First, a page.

- Tonga’s outer islands suffered catastrophic damage
- Buildings destroyed or washed away, official toll two
- Tonga navy says 5-10 metres (15-30 feet) waves hit island
- Airport closed, hampering international aid efforts
- Australia, NZ to send aid
SYDNEY/WELLINGTON, Jan 18 (Reuters) – Tonga’s small outer islands suffered extensive damage from a massive volcanic eruption and tsunami, with an entire village destroyed and many buildings missing, a Tongan diplomat said on Tuesday, raising fears of more deaths and injuries.
“People panic, people run and get injuries. Possibly there will be more deaths and we just pray that is not the case,” Tonga’s deputy head of mission in Australia, Curtis Tu’ihalangingie, told Reuters.
Tu’ihalangingie said images taken by New Zealand Defence Force (NZDF) reconnaissance flights showed “alarming” scenes of a village destroyed on Mango island and buildings missing on nearby Atata island.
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Tonga police told the New Zealand High Commission that the confirmed death toll stood at two but with communications in the South Pacific island nation cut, the true extent of casualties was not clear.
Australia’s Minister for the Pacific Zed Seselja said Tongan officials were hoping to evacuate people from the isolated, low-lying Ha’apai islands group and other outer islands where conditions were “very tough, we understand, with many houses being destroyed in the tsunami”.
The United Nations had earlier reported a distress signal was detected in Ha’apai, where Mango is located. The Tongan navy reported the area was hit by waves estimated to be 5-10 metres (15-30 feet) high, said the U.N. Office for the Coordination of Humanitarian Affairs (OCHA).
Atata and Mango are between about 50 and 70 km from the Hunga Tonga-Hunga Ha’apai volcano, which sent tsunami waves across the Pacific Ocean and was heard some 2,300 km (1,430 miles) away in New Zealand when it erupted on Saturday.
Atata has a population of about 100 people and Mango around 50 people.
“It is very alarming to see the wave possibly went through Atata from one end to the other,” said Tu’ihalangingie.
The NZDF images, which were posted unofficially on a Facebook site and confirmed by Tu’ihalangingie, also showed tarpaulins being used as shelter on Mango island.
British national Angela Glover, 50, was killed in the tsunami as she tried to rescue the dogs she looked after at a rescue shelter, her brother said, the first known death in the disaster.
CLEARING THE RUNWAY
A thick layer of ash blankets the islands, the aerial images provided to Tonga by New Zealand and Australia showed.
The archipelago’s main airport, Fua’amotu International Airport, was not damaged in Saturday’s eruption and tsunami but heavy ashfall is preventing full operations, hampering international relief efforts.
The U.N. humanitarian office said Tongan officials had said that clearing the runway would take days, as it was being done manually, with the earliest opening Wednesday.
People on the west coast of the main island of Tongatapu had been evacuated because of “significant damage”, OCHA added in an update, while government ministers had broadcast warnings on radio against price gouging amid worries of supply shortages.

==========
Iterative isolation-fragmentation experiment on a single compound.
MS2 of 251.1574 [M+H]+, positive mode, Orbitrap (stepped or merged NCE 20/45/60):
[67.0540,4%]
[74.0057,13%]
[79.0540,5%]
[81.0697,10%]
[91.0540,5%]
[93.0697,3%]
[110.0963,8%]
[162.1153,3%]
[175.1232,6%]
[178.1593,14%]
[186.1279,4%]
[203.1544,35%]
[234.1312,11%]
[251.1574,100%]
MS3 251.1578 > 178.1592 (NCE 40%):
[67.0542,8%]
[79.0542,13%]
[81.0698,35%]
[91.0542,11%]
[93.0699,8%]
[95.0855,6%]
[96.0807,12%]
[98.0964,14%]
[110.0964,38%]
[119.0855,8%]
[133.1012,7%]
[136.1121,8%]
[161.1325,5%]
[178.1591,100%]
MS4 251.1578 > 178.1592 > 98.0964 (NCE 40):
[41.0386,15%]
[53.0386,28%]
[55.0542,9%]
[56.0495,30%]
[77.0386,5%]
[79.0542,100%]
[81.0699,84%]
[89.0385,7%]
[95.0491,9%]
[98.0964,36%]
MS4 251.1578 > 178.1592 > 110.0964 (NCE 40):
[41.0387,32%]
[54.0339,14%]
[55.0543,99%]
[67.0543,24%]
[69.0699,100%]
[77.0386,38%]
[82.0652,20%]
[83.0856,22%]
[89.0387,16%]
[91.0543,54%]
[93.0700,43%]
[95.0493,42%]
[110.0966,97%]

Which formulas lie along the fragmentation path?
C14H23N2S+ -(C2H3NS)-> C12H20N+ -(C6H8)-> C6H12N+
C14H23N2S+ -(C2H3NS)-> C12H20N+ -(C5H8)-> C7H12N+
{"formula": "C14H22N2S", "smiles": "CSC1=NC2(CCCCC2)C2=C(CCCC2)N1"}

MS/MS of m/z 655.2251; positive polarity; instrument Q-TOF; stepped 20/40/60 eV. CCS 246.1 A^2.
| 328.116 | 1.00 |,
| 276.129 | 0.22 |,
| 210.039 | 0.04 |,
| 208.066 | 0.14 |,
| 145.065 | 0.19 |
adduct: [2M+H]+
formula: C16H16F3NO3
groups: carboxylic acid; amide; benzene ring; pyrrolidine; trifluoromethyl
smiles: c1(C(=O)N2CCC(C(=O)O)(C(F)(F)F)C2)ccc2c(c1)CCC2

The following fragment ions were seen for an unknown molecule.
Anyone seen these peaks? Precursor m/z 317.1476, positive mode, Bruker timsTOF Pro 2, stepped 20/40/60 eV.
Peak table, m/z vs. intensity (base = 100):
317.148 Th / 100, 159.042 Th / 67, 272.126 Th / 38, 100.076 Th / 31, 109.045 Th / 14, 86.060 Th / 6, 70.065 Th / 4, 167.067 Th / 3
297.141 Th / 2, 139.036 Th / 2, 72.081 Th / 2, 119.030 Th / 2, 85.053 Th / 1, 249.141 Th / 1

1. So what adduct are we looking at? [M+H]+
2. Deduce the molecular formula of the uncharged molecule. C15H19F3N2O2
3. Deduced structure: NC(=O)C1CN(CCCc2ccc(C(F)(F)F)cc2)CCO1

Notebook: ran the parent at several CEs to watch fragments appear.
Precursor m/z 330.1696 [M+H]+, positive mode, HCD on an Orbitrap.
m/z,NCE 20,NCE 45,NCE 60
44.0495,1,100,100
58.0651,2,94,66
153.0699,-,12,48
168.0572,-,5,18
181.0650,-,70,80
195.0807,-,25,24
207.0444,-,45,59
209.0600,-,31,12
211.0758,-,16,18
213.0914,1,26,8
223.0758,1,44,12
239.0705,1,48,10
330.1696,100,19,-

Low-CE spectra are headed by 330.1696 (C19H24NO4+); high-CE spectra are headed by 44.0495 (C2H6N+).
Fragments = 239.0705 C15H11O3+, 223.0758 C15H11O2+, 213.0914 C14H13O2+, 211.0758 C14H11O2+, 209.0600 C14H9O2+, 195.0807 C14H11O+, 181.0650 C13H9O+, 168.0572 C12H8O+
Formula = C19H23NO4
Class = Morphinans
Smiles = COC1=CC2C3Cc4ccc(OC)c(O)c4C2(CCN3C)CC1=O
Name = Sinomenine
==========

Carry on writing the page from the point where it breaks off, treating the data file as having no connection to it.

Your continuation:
The New Zealand’s foreign ministry said two ships, HMNZS Wellington and HMNZS Aotearoa, had departed New Zealand carrying bulk water supplies, survey teams and a helicopter.
Tonga is expected to set out its formal requests for aid today, said Australia’s Foreign Minister Marise Payne.
C-130 flights from Australia could deliver humanitarian assistance including water purification supplies, she said, while the HMAS Adelaide, which would take five days to arrive by sea, was ready to carry engineering and medical personnel and helicopter support for distribution.
“The impact not just of the inundation, but of the extraordinary volume of ash which is covering everything, plus the communications issues, of course, makes this very difficult,” she said.
International mobile phone network provider Digicel has set up an interim system on the main island using the University of South Pacific’s satellite dish, New Zealand said.
ANZ said the bank’s Nuku’alofa branch is open for limited services, although clean water supply and communication were a major challenge for the bank.
The archipelago has remained largely cut off from the world since the eruption which cut its main undersea communications cable.
Subcom, a U.S. based private company contracted to repair various subsea cables in the Asia-Pacific, said it was working with Tonga Cable Ltd to repair the cable that runs from Tonga to Fiji.
Samiuela Fonua, the chair of Tonga Cable, said there were two cuts in the undersea cable that would not be fixed until volcanic activity ceased, allowing repair crews access.
“The condition of the site is still pretty messy at the moment,” Fonua told the Australian Broadcasting Corp.
The island of Hunga Tonga-Hunga Ha’apai, which sits on the seismically active Pacific Ring of Fire, all but disappeared following the blast, according to satellite images taken about 12 hours later, making it difficult for volcanologists to monitor activity.
Tonga is a kingdom of 176 islands, of which 36 are inhabited, with a population of 104,494 people.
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Reporting by Jane Wardell, Praveen Menon and Kirsty Needham, writing by Jane Wardell; Editing by Richard Pullin, Michael Perry, Robert Birsel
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